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Hidden brain damage increases risk of stroke and dementia And what does the heart have to do with it?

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A major study has revealed a disturbing link between heart disease and hidden brain changes. The study, published in the journal Neurology®, analyzed data from more than 13,000 people and found a high prevalence of cerebrovascular abnormalities in people with various heart diseases.

These changes in the brain, often undetectable without imaging, can significantly increase the risk of stroke and dementia. It is noteworthy that these changes occurred even in those who had not previously experienced a stroke. “People with cardiovascular disease are much more likely to have these hidden vascular problems,” explains Zien Zhou, lead author of the study. “However, they often go undetected because routine brain scans are not standard practice unless a stroke has already occurred.”

The study looked at five common heart conditions: atrial fibrillation, coronary artery disease, heart failure, heart valve disease and PFO (hole in the heart).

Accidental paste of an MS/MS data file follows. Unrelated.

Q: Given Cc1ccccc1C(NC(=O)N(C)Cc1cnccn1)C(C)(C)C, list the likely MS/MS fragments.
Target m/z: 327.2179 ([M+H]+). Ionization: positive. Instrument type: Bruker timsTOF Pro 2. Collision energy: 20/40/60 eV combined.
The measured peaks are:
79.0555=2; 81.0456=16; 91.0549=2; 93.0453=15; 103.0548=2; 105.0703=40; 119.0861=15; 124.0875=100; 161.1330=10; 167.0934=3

About a third of participants with heart disease showed signs of silent cerebral infarction (SIMI), a type of stroke without obvious symptoms. A quarter had lacunae, small cavities formed by dead nerve tissue due to blockages or leakage of blood in small arteries. Two thirds had white matter lesions, indicating damage to the protective layer surrounding the nerve fibers. A quarter had asymptomatic microbleeds—tiny bleeding into brain tissue. More than half experienced brain atrophy, a reduction in brain size due to loss of neurons or weakened connections.

Importantly, the prevalence of these underlying brain changes was similar regardless of previous stroke or gender. Dr. Zhou emphasizes that heart disease is a major contributor to this “brain fragility.”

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